In a senseless act of vandalism, Canada's second oldest Anglican church was burned down in a Halloween night prank. A couple of days after the tragedy, a friend suggested a trip down to view the remains. We went and I was haunted by the devastation I saw behind the police-line tap: blackened and scorched walls, hand painted boards running with creosote and painted-glass windows lying shattered on the grass. After returning back to Halifax, and as a result of long conversations with me and on the phone, Joy obtained permission for me to visit the church site and photograph within its walls, behind the police tape and before the reconstruction work started.
The first time I visited the church, it was not possible to approach it
very closely because of the security measures. The second visit was
totally different, with full reign being given to access the church and
document the effects of the fire. The week that had gone by had changed
the building greatly - the majority of the windows were now boarded over
and much of the northern end of the building was wrapped in tarps to
keep the weather out but, even with those modifications, the building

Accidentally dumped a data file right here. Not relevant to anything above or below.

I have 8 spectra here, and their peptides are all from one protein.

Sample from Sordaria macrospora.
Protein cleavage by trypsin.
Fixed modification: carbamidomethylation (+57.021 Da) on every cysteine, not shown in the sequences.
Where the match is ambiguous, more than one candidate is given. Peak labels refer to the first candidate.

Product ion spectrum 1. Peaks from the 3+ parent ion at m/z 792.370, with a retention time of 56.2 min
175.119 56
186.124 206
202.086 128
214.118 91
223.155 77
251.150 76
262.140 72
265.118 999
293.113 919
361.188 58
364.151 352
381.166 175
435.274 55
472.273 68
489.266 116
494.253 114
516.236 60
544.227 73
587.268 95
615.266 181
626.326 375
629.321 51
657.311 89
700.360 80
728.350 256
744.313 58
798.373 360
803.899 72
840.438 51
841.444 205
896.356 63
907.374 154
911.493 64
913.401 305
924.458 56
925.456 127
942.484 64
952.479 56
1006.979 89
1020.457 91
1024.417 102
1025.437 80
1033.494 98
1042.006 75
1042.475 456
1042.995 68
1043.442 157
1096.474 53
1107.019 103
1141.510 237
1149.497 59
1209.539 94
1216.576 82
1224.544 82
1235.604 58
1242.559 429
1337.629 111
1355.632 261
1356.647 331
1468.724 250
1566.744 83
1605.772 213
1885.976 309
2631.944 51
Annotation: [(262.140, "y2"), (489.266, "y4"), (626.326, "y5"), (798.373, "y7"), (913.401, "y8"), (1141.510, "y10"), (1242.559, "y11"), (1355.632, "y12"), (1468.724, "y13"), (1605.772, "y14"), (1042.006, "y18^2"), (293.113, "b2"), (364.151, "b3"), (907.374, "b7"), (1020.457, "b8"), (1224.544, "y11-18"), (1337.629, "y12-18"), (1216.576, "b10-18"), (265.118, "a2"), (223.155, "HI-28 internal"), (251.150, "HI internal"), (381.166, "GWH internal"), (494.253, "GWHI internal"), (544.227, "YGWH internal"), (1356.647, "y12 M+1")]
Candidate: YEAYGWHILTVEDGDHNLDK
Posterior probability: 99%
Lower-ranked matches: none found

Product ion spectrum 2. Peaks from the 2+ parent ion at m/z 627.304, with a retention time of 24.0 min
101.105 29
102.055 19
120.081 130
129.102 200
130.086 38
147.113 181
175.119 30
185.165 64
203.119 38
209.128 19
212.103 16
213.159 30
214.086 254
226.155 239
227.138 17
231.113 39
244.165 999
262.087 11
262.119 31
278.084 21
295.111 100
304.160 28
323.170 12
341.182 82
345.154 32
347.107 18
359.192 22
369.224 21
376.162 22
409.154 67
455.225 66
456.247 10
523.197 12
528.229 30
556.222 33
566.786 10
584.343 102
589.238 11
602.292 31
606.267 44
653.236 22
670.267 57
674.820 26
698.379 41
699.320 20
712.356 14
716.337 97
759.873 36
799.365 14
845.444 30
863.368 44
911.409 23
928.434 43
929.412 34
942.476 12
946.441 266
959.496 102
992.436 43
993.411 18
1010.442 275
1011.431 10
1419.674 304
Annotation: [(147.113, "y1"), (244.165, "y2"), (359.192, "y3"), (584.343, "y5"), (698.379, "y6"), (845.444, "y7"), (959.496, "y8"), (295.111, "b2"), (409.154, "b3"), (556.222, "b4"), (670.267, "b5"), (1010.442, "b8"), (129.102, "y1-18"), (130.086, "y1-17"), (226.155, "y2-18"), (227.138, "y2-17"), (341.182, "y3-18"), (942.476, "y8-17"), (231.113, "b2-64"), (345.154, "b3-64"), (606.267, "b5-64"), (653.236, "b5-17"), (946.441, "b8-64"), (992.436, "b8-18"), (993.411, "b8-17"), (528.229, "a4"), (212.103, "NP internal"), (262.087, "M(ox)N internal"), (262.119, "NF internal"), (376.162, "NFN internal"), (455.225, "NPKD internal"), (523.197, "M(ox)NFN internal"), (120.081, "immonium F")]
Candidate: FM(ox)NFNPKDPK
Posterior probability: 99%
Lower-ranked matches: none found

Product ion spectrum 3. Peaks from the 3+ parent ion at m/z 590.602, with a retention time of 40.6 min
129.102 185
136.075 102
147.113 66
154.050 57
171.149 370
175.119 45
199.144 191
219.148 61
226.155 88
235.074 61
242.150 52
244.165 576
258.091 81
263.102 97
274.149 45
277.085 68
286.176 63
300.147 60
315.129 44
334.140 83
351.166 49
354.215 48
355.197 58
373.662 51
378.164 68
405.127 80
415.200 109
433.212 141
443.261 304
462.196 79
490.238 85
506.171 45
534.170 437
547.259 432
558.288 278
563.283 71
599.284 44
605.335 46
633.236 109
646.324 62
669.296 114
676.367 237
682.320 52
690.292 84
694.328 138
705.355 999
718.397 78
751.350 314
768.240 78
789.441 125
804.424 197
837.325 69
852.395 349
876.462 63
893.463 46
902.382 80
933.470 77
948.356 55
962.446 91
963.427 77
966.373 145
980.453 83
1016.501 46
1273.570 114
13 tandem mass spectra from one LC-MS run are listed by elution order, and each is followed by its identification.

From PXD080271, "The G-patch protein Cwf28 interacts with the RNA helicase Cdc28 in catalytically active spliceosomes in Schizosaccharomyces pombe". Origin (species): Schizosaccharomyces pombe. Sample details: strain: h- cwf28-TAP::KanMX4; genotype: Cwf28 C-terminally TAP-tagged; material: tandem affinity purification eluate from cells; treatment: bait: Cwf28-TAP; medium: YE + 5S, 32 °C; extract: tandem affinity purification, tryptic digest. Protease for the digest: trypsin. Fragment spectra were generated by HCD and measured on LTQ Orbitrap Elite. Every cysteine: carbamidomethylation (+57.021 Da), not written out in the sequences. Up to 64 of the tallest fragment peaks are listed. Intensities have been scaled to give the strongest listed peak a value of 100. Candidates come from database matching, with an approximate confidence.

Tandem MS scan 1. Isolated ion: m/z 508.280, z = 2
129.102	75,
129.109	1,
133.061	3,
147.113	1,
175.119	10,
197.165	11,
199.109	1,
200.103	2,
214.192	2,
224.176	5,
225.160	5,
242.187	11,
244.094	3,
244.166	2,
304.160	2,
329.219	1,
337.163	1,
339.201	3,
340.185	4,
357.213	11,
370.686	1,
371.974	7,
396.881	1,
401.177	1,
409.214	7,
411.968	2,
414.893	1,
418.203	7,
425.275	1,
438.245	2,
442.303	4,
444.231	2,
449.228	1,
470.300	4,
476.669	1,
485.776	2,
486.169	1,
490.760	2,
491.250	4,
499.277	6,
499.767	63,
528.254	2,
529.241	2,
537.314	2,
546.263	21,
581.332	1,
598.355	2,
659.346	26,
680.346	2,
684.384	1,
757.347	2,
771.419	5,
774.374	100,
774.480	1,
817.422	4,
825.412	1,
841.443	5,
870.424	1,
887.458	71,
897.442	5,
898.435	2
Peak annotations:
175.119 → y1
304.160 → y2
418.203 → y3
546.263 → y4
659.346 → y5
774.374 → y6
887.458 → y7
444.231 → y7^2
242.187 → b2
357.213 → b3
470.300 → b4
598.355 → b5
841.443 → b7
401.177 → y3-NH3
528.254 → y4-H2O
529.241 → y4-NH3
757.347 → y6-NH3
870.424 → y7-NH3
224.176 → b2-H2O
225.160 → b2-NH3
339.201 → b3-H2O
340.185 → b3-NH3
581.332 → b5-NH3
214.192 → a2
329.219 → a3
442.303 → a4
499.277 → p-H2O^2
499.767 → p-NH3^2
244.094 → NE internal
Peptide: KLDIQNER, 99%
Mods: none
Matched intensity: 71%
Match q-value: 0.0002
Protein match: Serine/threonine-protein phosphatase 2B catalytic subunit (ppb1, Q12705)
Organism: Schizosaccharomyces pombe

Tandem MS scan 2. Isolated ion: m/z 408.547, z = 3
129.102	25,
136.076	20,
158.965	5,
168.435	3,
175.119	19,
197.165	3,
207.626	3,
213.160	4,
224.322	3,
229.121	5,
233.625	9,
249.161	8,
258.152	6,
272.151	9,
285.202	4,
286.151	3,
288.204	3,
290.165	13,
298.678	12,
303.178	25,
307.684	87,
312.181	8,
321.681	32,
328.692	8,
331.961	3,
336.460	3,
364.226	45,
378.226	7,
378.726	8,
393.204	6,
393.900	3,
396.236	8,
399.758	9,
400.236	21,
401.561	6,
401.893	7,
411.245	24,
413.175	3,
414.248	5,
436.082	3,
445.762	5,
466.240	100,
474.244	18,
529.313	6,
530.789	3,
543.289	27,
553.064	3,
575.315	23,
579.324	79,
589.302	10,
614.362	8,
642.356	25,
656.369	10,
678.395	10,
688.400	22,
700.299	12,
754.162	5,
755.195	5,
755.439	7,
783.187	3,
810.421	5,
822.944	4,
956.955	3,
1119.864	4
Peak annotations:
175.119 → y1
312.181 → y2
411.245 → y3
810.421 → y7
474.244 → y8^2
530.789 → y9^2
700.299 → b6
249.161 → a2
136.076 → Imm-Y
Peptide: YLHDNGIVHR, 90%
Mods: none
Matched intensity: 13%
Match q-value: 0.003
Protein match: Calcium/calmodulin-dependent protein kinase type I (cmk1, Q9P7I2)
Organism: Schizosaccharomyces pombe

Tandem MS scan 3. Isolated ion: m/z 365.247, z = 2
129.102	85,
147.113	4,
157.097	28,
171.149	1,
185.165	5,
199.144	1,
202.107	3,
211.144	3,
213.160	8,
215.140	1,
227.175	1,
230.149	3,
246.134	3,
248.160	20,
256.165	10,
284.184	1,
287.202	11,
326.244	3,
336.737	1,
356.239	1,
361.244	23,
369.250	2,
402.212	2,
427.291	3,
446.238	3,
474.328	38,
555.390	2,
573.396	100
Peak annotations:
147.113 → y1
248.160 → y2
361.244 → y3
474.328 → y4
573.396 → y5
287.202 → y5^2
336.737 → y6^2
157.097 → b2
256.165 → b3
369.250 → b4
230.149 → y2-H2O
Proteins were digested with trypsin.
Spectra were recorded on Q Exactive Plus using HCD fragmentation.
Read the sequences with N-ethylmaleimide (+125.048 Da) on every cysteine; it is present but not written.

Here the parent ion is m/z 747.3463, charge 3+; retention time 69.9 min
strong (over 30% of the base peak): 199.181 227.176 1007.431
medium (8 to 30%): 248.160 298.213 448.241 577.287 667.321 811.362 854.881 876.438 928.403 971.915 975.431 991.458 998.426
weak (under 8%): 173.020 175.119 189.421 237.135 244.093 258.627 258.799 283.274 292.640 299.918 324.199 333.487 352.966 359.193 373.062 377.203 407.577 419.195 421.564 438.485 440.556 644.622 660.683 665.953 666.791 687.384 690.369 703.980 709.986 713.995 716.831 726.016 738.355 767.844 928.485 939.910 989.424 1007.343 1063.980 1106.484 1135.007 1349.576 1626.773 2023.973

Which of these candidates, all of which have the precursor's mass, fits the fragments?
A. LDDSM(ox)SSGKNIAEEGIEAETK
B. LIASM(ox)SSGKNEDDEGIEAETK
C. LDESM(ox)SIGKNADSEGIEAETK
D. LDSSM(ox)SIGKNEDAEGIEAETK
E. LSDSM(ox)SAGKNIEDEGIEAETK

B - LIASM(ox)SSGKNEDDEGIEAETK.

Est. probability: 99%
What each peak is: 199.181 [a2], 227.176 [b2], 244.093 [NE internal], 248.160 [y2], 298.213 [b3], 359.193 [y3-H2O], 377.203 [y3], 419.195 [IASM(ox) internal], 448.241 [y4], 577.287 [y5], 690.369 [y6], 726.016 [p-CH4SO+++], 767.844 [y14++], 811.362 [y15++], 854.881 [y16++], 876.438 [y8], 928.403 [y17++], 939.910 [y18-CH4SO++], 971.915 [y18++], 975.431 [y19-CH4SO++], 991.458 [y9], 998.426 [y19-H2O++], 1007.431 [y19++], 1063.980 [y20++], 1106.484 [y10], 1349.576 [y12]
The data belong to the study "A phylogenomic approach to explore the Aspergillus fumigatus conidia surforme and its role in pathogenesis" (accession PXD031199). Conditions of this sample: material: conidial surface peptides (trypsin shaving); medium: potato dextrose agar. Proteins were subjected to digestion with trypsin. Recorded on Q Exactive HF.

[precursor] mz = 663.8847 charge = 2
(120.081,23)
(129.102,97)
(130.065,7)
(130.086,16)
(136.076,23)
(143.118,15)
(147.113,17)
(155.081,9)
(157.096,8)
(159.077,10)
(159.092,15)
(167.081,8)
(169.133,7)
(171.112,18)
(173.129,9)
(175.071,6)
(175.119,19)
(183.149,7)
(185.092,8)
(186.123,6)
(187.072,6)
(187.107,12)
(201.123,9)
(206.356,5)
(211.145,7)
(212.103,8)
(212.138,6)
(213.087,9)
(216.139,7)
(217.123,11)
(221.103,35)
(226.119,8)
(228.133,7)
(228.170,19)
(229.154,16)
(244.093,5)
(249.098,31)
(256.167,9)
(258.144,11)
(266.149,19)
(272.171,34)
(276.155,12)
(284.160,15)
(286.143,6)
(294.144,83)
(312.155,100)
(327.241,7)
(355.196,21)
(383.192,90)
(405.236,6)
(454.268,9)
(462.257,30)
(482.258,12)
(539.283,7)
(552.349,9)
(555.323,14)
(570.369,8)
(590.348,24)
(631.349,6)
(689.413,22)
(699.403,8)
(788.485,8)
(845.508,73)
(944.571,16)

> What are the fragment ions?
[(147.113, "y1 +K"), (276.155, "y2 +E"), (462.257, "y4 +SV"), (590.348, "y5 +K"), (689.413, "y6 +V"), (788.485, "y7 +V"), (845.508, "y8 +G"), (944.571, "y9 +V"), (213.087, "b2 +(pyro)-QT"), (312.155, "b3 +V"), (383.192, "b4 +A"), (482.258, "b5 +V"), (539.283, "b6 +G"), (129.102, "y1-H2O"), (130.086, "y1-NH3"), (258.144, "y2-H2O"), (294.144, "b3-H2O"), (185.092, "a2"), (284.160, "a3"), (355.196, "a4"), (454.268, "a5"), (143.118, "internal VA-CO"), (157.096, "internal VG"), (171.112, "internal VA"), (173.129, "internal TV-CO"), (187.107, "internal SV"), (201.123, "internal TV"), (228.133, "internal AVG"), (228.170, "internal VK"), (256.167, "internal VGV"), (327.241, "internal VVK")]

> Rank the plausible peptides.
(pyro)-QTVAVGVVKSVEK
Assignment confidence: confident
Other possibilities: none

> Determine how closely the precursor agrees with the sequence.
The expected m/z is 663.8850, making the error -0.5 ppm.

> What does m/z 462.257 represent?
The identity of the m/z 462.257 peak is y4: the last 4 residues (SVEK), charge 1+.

was visually rich and heartbreaking at the same time.
richness came form the visual spaces created by the destruction -
everywhere I looked there were possibilities from books emerging from
inches of ashes, to creosote stains on the walls. The heartbreak was
equally obvious in the same places, as my eye took in the hand-written
notes still tacked to the bulletin board to the hand-painted patterns on
I spent most of the day working in the church, carefully moving the 8"x10" camera from location to location and turning its detail-gathering ability on composition after composition. At the end of the day, I had over a dozen negatives which captured much of what I sought to convey - the beauty and pathos that existed simultaneously.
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